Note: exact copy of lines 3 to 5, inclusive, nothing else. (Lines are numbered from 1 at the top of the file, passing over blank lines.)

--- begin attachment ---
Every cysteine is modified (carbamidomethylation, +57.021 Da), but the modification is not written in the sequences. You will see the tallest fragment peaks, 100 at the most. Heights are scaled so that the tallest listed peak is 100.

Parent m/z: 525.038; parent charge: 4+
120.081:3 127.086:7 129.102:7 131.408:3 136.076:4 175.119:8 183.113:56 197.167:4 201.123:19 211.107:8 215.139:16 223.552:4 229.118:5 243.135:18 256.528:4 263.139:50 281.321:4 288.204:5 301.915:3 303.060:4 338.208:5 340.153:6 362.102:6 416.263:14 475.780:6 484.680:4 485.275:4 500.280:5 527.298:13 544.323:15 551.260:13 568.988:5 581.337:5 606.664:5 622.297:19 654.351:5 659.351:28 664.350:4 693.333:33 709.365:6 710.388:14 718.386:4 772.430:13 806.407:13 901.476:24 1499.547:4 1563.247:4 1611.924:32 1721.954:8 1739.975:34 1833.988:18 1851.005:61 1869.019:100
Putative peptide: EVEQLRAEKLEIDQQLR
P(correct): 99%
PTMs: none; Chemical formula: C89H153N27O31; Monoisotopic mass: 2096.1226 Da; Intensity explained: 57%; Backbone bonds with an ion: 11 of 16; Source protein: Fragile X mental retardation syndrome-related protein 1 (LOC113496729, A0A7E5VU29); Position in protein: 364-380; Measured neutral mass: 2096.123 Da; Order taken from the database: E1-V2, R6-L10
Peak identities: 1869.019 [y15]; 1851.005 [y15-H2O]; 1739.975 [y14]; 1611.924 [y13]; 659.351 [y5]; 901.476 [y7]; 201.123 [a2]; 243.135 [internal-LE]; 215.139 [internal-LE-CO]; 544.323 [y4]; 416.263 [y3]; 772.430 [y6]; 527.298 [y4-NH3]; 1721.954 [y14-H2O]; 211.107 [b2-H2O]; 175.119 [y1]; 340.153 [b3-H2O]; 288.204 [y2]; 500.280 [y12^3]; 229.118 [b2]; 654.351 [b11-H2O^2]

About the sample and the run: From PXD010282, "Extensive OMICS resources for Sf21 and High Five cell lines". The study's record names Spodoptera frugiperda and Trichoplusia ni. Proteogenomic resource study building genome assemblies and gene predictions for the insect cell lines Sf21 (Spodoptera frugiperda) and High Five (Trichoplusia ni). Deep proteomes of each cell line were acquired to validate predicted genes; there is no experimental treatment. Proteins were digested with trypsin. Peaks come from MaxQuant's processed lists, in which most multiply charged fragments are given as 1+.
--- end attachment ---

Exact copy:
120.081:3 127.086:7 129.102:7 131.408:3 136.076:4 175.119:8 183.113:56 197.167:4 201.123:19 211.107:8 215.139:16 223.552:4 229.118:5 243.135:18 256.528:4 263.139:50 281.321:4 288.204:5 301.915:3 303.060:4 338.208:5 340.153:6 362.102:6 416.263:14 475.780:6 484.680:4 485.275:4 500.280:5 527.298:13 544.323:15 551.260:13 568.988:5 581.337:5 606.664:5 622.297:19 654.351:5 659.351:28 664.350:4 693.333:33 709.365:6 710.388:14 718.386:4 772.430:13 806.407:13 901.476:24 1499.547:4 1563.247:4 1611.924:32 1721.954:8 1739.975:34 1833.988:18 1851.005:61 1869.019:100
Putative peptide: EVEQLRAEKLEIDQQLR
P(correct): 99%